Delacorte Books for Young Readers
September 1, 2015
add to Goodreads/buy from Book Depository/or Amazon
This innovative, heartfelt debut novel tells the story of a girl who’s literally allergic to the outside world. When a new family moves in next door, she begins a complicated romance that challenges everything she’s ever known. The narrative unfolds via vignettes, diary entries, texts, charts, lists, illustrations, and more.
My disease is as rare as it is famous. Basically, I’m allergic to the world. I don’t leave my house, have not left my house in seventeen years. The only people I ever see are my mom and my nurse, Carla.
But then one day, a moving truck arrives next door. I look out my window, and I see him. He’s tall, lean and wearing all black—black T-shirt, black jeans, black sneakers, and a black knit cap that covers his hair completely. He catches me looking and stares at me. I stare right back. His name is Olly.
Maybe we can’t predict the future, but we can predict some things. For example, I am certainly going to fall in love with Olly. It’s almost certainly going to be a disaster.
Nicola Yoon's debut Everything, Everything is a book that is a book where it's not only possible to pick it up and read it right through to the end, but very easy to do so. The combination of Madeline, her unique circumstances, the short chapters and the inclusion of emails, illustrations, lists, etc, all work together to pull you right into the story.
Madeline spends her life in her house - her whole, entire life. Suffering from SCID, an immune disorder, merely stepping out her front door could, theoretically, kill her. They don't know just what all is a problem for Madeline, so everything is. And she avoids it.
I enjoyed the picture Yoon painted of Madeline's life. While she does have a very limited life, it is not altogether lacking. She has things she enjoys, things to do and has almost managed to stop thinking about life outside.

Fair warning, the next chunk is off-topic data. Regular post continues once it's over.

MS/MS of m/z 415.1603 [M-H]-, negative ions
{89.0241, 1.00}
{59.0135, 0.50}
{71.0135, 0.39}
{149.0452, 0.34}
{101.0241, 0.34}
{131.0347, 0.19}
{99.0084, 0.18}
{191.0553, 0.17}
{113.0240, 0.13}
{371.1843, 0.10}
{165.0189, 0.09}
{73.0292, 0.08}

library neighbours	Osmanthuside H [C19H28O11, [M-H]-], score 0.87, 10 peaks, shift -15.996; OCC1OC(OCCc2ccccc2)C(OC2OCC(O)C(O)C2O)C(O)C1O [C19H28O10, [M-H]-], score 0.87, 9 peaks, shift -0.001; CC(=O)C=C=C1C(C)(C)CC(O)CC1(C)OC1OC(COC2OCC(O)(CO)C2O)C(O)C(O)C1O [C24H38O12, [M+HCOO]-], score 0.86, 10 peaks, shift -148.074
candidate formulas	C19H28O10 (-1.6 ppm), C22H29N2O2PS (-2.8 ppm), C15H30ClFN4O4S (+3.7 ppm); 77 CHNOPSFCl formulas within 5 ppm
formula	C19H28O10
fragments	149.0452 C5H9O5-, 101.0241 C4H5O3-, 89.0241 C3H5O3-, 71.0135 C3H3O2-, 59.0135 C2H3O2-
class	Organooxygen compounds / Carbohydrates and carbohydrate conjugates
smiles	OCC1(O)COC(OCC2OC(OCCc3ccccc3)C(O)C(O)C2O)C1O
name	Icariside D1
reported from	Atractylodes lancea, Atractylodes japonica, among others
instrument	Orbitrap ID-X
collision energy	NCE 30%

Until Olly moves in across the street. He has her attention from the moment the truck pulls into the driveway. He's something she is sure she can't have, but wants anyway.
Even when everything seems impossible (Madeline's sick, Olly's outside, etc), you pull for them to work things out somehow. To find a way for her to still be 'safe' and alive, but for Olly to be a part of her life.
Their interactions are very creative and fun, both for how they are written/who the characters are and for how the author handles their interactions and how they occur.
I did not always agree wit the characters, with their attitudes or outlooks on life (like, "You're not living if you're not regretting" [p 186]), but they all seemed to stay true to the characters and fit within the story. It is really appreciated that the uniqueness and originality of the characters doesn't simply rely on Madeline's illness. There are their tastes in books, their views on math, on reading, their hobbies, their goals and the roles they each play in the others' lives. The novel has very well done characters.
The only thing that may keep this from being one of my favorite reads of this year, was the ending. It worked and there was nothing technically wrong with it but I do not like it. It undid some of the things I liked best about Everything, Everything and what it had to say.
Though, in following Madeline's advice when she says, "You should try again. The meaning changes every time you read it." (p 200), I may reread it in the future.
As she says, "...Like every time I've read it before, the meaning changes." (p 301) and I know even if it doesn't end up changing for me, you may see it differently.
Spoilery Question . . . (mouseover)